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Old 08-11-2014, 11:28 AM   #5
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You need to have earned income from a business, so I don't think the dividends could be used for a solo 401K (unless there's some sneaky-Pete way to say that you have an investment business, and this is the income. I'm fairly sure the IRS doesn't allow that). But, on the face of it, it would seem that you could establish a business to manage your rental properties and that this would be earned income for the purposes of the Solo 401K.
The business does not need to be an LLC or incorporated to have a Solo 401K, a simple sole proprietorship will work fine (though there could be good liability-limitation reasons to run your rentals as an LLC, etc). I'm not sure how your business's legal structure might impact the depreciation deductions and other unique aspects of owning RE. You'd have to pay self employment tax (though a small silver liningis that it might bump up your SS monthly checks a tiny amount, depending on what your earnings history has been).
With a Solo 401K, the first $17,500 ($23K if age 50 or older) could be tax deferred, plus about 1/4th of the amounts earned above that (until reaching the cap).
Another plus for a SOlo 401K vs an IRA: If the Solo 401K plan document allows, you can start withdrawing the money in the year you reach 55, rather than waiting to 59 1/2, if you terminate employment in that year. It can allow you to use up more of that tax-deferred money a bit earlier and lower the possible hit from RMDs+ SS at age 70. While this could also be accomplished by transfers to a Roth IRA, this other method is a bit simpler. More here.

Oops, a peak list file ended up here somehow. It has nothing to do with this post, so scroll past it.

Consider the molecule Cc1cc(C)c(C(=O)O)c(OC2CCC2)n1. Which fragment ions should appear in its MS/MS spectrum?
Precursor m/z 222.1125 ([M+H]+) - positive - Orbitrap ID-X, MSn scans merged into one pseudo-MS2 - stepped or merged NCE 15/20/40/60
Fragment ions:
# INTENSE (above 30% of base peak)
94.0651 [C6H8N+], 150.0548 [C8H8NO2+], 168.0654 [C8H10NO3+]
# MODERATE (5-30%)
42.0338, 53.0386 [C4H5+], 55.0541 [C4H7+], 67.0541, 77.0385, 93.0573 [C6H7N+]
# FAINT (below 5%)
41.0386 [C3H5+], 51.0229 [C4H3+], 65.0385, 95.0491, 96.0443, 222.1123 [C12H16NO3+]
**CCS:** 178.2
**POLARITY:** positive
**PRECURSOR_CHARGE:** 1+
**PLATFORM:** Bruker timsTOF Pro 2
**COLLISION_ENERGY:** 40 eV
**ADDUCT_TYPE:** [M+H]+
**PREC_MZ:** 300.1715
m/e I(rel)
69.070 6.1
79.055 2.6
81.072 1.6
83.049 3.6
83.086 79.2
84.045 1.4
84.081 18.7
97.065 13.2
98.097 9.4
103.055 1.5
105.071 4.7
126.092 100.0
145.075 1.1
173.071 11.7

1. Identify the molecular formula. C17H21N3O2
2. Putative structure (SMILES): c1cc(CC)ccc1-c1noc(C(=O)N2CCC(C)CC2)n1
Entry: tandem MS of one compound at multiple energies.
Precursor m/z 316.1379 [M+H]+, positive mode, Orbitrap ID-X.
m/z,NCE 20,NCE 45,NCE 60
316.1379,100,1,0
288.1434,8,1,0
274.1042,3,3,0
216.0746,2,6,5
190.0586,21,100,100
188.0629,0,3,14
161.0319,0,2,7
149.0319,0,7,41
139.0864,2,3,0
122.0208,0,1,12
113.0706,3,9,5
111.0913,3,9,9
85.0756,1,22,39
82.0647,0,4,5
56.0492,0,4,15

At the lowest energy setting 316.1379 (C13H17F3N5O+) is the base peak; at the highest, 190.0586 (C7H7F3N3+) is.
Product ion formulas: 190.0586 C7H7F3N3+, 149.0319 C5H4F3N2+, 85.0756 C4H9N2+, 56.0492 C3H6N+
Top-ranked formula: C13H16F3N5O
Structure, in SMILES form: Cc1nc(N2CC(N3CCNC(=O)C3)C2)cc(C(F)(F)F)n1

This is the road I am thinking...and as the *employer*, it appears that I could contribute $52,000 a year to it. Lots to digest here obviously, but thanks for the information...I appreciate it!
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Old 08-11-2014, 12:31 PM   #6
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This is the road I am thinking...and as the *employer*, it appears that I could contribute $52,000 a year to it. Lots to digest here obviously, but thanks for the information...I appreciate it!
The total cap is approx. $52K/year, inclusive of the $17.5K "employee" contribution. But if you have a spouse who can contribute to the business, then he/she could also contribute up to $52K/year, assuming there is enough net profit.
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Old 08-11-2014, 02:15 PM   #7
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Your income from rentals and dividends is already exempt from SE and SS taxes, so you do not want to trade taxes now for tax deferred growth.

You could do what I am considering, but I still need to check with an accountant. Pay yourself a salary of $816 per month, the 90% SS tax bracket. That’s only ~$9,800 per year. You will pay ~$1,500 in FICA, which will increase the number of years you have working, and will add to the 35 year average. At 40, you may need more years to average anyway.

Contribute $5,500 to a Roth and the rest to a 401K. With the standard deduction, income taxes will be minimal.

Advantage: You get more SS when you are eligible. You get tax-free growth with the ROTH, you need earned income to do a Roth. You do not pay FICA for income that is not subject to FICA. If you pay yourself $52K, you have to pay FICA on the $52K in wages.